The DRZ oil system is… busy

Which brings me to my first issue with my DRZ. A little while back I noticed a few ounces of oil coming out of the air box–puking out onto the swing arm–when I would park the bike after a short ride. “That ain’t right,” I said to myself.

I did some searching on the Internet and didn’t find a solid explanation or solution. So I cracked a beer and stared at the bike for a good long while. I poked at some of the hoses, traced their routes with my fingers, and found what I thought to be the source of the problem: I ran out of beer. Kidding.

The oil system in the DRZ400 is pretty dang busy. When the bike isn’t running the oil sits in the frame. When it is running the oil is pumped into the engine, out the top, around the side, into a black box, and recycled back into the bottom of the engine. This process repeats over and over until you shut the bike off. Heck, just to change the oil you have 2 drain plugs, a filter, and a plug with a screened debris catch. Needless to say, oil changes are a pain in the mass, which is like a big thick you know what 🙂 Back to my problem.

After betting I was right, I pointed my attention to this little black box. Its primary function is to catch the oil/air mixture coming off the top of the engine (crankcase) and separate the mixture: send the air into the air box, and put the oil back into the lower part of the engine. Pretty much the only way oil can get into the air box is through this black box.

It’s surgery time. Cool!

First I had to pull off the seat, three hoses, two side panels, oh, and the exhaust. Because the black box, though clearly visible from the exterior of the bike, wouldn’t come out any other way. The DRZ continues to amaze: all of this took +-10 minutes. Loves the DRZ, he does. Say hello to my little friend the “crankcase breather box”.

crank_box_web

Oh yeah, it was dripping with oil. If oil had been successfully going back to the engine, this should have been a little cleaner. The replacement box I ordered was lighter by a good bit. Moreover, I found this little black box was also the source of a very incorrect (low) oil level reading. Because of the blockage this thing was creating, oil was not getting back into the frame once the bike was shut off, which coincidentally is when you’re supposed to check the oil level for this bike. This bike only holds 2 quarts of oil. If you think you’re low and put oil in when you didn’t need it you now have a new even bigger pain in the mass.

Fortunately I changed the black box out first, ran the bike for a few minutes, and then checked the oil. It was only a touch low. I had lost some oil from the original problem but not much. Whew! Time for a test ride.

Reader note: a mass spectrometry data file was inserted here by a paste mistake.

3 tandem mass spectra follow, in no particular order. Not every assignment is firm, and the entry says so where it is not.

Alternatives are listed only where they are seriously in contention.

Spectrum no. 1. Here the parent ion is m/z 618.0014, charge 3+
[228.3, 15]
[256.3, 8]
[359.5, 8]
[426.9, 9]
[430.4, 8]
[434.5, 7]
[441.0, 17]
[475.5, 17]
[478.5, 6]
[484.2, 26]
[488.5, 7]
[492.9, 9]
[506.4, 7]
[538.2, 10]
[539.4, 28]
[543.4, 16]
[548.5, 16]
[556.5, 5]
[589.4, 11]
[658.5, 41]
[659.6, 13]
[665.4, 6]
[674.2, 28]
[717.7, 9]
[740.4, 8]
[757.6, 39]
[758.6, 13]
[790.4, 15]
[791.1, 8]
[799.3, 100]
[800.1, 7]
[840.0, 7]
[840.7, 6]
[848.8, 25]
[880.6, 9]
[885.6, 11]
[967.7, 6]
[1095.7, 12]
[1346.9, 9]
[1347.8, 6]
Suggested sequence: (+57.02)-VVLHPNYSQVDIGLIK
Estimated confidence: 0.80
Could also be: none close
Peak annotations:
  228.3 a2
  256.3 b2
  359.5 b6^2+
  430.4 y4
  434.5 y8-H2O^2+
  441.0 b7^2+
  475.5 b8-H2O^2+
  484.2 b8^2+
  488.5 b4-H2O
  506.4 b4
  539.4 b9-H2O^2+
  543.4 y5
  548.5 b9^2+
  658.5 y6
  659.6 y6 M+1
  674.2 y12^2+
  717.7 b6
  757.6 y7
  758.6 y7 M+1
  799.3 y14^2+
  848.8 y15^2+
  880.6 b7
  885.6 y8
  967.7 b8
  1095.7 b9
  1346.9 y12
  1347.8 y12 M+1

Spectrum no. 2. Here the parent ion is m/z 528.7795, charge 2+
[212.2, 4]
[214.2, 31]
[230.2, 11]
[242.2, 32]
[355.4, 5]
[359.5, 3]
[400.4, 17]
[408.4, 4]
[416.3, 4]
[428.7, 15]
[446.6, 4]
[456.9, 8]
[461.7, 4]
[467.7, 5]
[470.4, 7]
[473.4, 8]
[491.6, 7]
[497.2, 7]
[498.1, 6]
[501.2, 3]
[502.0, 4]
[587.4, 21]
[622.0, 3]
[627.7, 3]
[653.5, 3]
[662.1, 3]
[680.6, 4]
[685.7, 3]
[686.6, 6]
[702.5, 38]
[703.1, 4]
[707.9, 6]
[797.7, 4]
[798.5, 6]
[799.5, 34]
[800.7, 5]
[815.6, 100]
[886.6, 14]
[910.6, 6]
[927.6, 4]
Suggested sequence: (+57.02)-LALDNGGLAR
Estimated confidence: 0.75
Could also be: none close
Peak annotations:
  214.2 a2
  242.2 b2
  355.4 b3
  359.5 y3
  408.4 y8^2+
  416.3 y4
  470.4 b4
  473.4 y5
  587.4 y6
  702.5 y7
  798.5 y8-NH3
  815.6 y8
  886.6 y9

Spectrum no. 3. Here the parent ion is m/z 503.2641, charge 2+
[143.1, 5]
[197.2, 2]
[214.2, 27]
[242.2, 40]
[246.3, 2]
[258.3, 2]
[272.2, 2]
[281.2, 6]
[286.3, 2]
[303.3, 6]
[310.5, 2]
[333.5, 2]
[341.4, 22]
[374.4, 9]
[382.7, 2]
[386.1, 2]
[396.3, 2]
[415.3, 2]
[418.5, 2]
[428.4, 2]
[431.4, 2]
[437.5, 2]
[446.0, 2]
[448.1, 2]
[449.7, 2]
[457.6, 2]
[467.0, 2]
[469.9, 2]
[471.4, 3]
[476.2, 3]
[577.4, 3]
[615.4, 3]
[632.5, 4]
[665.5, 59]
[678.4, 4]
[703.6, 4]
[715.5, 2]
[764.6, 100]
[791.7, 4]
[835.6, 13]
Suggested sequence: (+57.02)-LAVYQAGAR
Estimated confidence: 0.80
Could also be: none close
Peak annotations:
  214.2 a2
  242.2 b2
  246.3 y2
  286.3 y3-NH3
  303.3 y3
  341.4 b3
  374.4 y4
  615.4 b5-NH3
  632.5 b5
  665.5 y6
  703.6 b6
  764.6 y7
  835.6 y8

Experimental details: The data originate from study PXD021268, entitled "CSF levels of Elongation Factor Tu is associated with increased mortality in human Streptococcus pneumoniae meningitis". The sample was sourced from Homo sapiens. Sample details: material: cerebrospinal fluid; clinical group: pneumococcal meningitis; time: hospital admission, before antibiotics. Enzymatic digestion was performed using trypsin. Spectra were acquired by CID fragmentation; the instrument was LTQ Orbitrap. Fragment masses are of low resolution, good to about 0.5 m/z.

IMG_0058

Aww yeah! Problem solved. DRZ is back on its feet and the oil system is happy. This problem likely originated from the bike sitting too long in the garage of the original owner. Though the bike was immaculate, oil was gumming up in that black box and creating a blockage I wouldn’t encounter until a few hundred miles later. See… it’s just a machine, folks. A self-contained system of mechanical parts. Don’t be scared! All of the information to solve its problems is right in front of you. Patience and a desire to learn often lead to success. *thumbs up*

5 thoughts on “The DRZ oil system is… busy

  1. Thanks for posting this ! Althought the oil level in the engine was fine and there was no leakes, it didn’t show the correct level of the oil on the dip stick. Looks like this is the solution.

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  2. Sorry to say this but I tore the whole oil system off my drz and that black box doesn’t have oil pumped into it. It is a breather for the journal your can chain runs up to the head and also a breather off the valve cover. It feed to the airbox due to some emmisions bs that uses the warm air for combustion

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  3. I’m struggling with the black box now I do know where the hoses go. It’s obvious where the two belong but there is one on top that I’m not sure about. Can you help me out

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    1. The two hoses on the top: one runs to the top of the cylinder head/crank case (forward) and that’s a fatter hose, and the other is a thinner hose that snakes back to the air box (backward).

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